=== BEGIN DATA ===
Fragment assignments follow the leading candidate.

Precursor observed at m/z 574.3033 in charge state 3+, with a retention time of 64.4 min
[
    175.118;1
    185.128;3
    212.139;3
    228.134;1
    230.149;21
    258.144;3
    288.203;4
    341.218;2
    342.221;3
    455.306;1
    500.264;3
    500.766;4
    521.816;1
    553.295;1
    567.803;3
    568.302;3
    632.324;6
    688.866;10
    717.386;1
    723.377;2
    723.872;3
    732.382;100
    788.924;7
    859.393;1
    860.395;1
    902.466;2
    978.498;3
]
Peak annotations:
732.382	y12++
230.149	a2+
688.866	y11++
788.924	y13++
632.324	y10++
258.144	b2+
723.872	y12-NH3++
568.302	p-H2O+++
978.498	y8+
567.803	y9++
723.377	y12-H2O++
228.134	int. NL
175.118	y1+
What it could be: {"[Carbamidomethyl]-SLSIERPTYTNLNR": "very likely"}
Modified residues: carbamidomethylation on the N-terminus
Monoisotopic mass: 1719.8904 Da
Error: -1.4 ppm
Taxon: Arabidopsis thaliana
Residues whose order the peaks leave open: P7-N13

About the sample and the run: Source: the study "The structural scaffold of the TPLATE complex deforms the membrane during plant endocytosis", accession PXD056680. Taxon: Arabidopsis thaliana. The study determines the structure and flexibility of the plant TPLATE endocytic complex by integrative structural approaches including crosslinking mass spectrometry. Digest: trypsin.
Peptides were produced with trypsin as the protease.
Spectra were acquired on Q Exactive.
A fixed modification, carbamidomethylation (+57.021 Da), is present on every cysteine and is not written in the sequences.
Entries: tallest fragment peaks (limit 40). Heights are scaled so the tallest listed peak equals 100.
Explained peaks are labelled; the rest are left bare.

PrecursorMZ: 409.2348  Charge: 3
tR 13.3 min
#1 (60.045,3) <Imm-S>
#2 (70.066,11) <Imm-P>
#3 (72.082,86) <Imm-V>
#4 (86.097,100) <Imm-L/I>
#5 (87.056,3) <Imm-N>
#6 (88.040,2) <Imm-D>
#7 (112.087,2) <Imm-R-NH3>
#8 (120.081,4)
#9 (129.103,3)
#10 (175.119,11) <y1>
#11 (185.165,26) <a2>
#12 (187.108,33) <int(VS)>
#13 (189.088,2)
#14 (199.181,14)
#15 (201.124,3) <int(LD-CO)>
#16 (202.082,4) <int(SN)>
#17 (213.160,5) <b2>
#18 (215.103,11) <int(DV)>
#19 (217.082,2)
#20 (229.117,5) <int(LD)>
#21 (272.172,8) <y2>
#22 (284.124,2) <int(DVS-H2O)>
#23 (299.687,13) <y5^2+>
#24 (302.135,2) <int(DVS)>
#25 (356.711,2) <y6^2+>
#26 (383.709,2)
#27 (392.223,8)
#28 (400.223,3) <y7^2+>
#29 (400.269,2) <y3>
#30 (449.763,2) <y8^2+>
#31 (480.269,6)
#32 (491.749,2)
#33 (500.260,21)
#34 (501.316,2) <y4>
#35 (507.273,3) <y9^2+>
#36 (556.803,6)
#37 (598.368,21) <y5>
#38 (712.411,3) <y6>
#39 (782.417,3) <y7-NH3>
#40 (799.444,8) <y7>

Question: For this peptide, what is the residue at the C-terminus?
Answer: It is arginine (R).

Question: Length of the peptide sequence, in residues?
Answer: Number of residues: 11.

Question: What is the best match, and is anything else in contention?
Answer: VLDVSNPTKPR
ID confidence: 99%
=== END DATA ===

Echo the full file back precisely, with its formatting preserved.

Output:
Fragment assignments follow the leading candidate.

Precursor observed at m/z 574.3033 in charge state 3+, with a retention time of 64.4 min
[
    175.118;1
    185.128;3
    212.139;3
    228.134;1
    230.149;21
    258.144;3
    288.203;4
    341.218;2
    342.221;3
    455.306;1
    500.264;3
    500.766;4
    521.816;1
    553.295;1
    567.803;3
    568.302;3
    632.324;6
    688.866;10
    717.386;1
    723.377;2
    723.872;3
    732.382;100
    788.924;7
    859.393;1
    860.395;1
    902.466;2
    978.498;3
]
Peak annotations:
732.382	y12++
230.149	a2+
688.866	y11++
788.924	y13++
632.324	y10++
258.144	b2+
723.872	y12-NH3++
568.302	p-H2O+++
978.498	y8+
567.803	y9++
723.377	y12-H2O++
228.134	int. NL
175.118	y1+
What it could be: {"[Carbamidomethyl]-SLSIERPTYTNLNR": "very likely"}
Modified residues: carbamidomethylation on the N-terminus
Monoisotopic mass: 1719.8904 Da
Error: -1.4 ppm
Taxon: Arabidopsis thaliana
Residues whose order the peaks leave open: P7-N13

About the sample and the run: Source: the study "The structural scaffold of the TPLATE complex deforms the membrane during plant endocytosis", accession PXD056680. Taxon: Arabidopsis thaliana. The study determines the structure and flexibility of the plant TPLATE endocytic complex by integrative structural approaches including crosslinking mass spectrometry. Digest: trypsin.
Peptides were produced with trypsin as the protease.
Spectra were acquired on Q Exactive.
A fixed modification, carbamidomethylation (+57.021 Da), is present on every cysteine and is not written in the sequences.
Entries: tallest fragment peaks (limit 40). Heights are scaled so the tallest listed peak equals 100.
Explained peaks are labelled; the rest are left bare.

PrecursorMZ: 409.2348  Charge: 3
tR 13.3 min
#1 (60.045,3) <Imm-S>
#2 (70.066,11) <Imm-P>
#3 (72.082,86) <Imm-V>
#4 (86.097,100) <Imm-L/I>
#5 (87.056,3) <Imm-N>
#6 (88.040,2) <Imm-D>
#7 (112.087,2) <Imm-R-NH3>
#8 (120.081,4)
#9 (129.103,3)
#10 (175.119,11) <y1>
#11 (185.165,26) <a2>
#12 (187.108,33) <int(VS)>
#13 (189.088,2)
#14 (199.181,14)
#15 (201.124,3) <int(LD-CO)>
#16 (202.082,4) <int(SN)>
#17 (213.160,5) <b2>
#18 (215.103,11) <int(DV)>
#19 (217.082,2)
#20 (229.117,5) <int(LD)>
#21 (272.172,8) <y2>
#22 (284.124,2) <int(DVS-H2O)>
#23 (299.687,13) <y5^2+>
#24 (302.135,2) <int(DVS)>
#25 (356.711,2) <y6^2+>
#26 (383.709,2)
#27 (392.223,8)
#28 (400.223,3) <y7^2+>
#29 (400.269,2) <y3>
#30 (449.763,2) <y8^2+>
#31 (480.269,6)
#32 (491.749,2)
#33 (500.260,21)
#34 (501.316,2) <y4>
#35 (507.273,3) <y9^2+>
#36 (556.803,6)
#37 (598.368,21) <y5>
#38 (712.411,3) <y6>
#39 (782.417,3) <y7-NH3>
#40 (799.444,8) <y7>

Question: For this peptide, what is the residue at the C-terminus?
Answer: It is arginine (R).

Question: Length of the peptide sequence, in residues?
Answer: Number of residues: 11.

Question: What is the best match, and is anything else in contention?
Answer: VLDVSNPTKPR
ID confidence: 99%